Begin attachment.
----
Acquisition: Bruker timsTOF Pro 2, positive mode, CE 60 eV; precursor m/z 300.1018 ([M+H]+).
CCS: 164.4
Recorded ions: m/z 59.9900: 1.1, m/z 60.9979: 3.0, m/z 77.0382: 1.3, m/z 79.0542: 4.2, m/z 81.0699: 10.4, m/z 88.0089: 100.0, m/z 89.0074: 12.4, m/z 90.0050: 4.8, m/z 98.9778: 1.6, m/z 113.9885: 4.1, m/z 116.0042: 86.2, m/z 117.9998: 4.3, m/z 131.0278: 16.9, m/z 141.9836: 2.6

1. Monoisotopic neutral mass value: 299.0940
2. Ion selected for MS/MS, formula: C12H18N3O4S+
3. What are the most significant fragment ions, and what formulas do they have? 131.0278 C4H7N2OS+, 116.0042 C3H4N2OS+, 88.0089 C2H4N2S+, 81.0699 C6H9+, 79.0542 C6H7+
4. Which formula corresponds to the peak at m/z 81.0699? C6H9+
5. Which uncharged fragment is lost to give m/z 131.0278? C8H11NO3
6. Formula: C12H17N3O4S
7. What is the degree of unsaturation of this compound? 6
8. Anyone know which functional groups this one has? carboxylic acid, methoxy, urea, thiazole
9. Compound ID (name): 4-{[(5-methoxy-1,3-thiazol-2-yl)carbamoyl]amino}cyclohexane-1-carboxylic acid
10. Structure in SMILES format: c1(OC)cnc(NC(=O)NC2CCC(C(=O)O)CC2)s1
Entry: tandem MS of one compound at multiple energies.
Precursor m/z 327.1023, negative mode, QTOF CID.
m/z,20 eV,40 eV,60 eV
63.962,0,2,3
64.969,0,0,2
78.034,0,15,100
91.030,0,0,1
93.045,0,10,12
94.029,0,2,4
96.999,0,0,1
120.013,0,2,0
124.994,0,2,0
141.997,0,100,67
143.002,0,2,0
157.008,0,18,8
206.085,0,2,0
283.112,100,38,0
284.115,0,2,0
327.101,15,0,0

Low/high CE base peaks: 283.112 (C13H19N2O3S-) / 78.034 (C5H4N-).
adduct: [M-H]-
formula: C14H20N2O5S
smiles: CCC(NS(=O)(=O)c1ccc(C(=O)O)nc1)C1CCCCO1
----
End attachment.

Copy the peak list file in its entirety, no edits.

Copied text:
Acquisition: Bruker timsTOF Pro 2, positive mode, CE 60 eV; precursor m/z 300.1018 ([M+H]+).
CCS: 164.4
Recorded ions: m/z 59.9900: 1.1, m/z 60.9979: 3.0, m/z 77.0382: 1.3, m/z 79.0542: 4.2, m/z 81.0699: 10.4, m/z 88.0089: 100.0, m/z 89.0074: 12.4, m/z 90.0050: 4.8, m/z 98.9778: 1.6, m/z 113.9885: 4.1, m/z 116.0042: 86.2, m/z 117.9998: 4.3, m/z 131.0278: 16.9, m/z 141.9836: 2.6

1. Monoisotopic neutral mass value: 299.0940
2. Ion selected for MS/MS, formula: C12H18N3O4S+
3. What are the most significant fragment ions, and what formulas do they have? 131.0278 C4H7N2OS+, 116.0042 C3H4N2OS+, 88.0089 C2H4N2S+, 81.0699 C6H9+, 79.0542 C6H7+
4. Which formula corresponds to the peak at m/z 81.0699? C6H9+
5. Which uncharged fragment is lost to give m/z 131.0278? C8H11NO3
6. Formula: C12H17N3O4S
7. What is the degree of unsaturation of this compound? 6
8. Anyone know which functional groups this one has? carboxylic acid, methoxy, urea, thiazole
9. Compound ID (name): 4-{[(5-methoxy-1,3-thiazol-2-yl)carbamoyl]amino}cyclohexane-1-carboxylic acid
10. Structure in SMILES format: c1(OC)cnc(NC(=O)NC2CCC(C(=O)O)CC2)s1
Entry: tandem MS of one compound at multiple energies.
Precursor m/z 327.1023, negative mode, QTOF CID.
m/z,20 eV,40 eV,60 eV
63.962,0,2,3
64.969,0,0,2
78.034,0,15,100
91.030,0,0,1
93.045,0,10,12
94.029,0,2,4
96.999,0,0,1
120.013,0,2,0
124.994,0,2,0
141.997,0,100,67
143.002,0,2,0
157.008,0,18,8
206.085,0,2,0
283.112,100,38,0
284.115,0,2,0
327.101,15,0,0

Low/high CE base peaks: 283.112 (C13H19N2O3S-) / 78.034 (C5H4N-).
adduct: [M-H]-
formula: C14H20N2O5S
smiles: CCC(NS(=O)(=O)c1ccc(C(=O)O)nc1)C1CCCCO1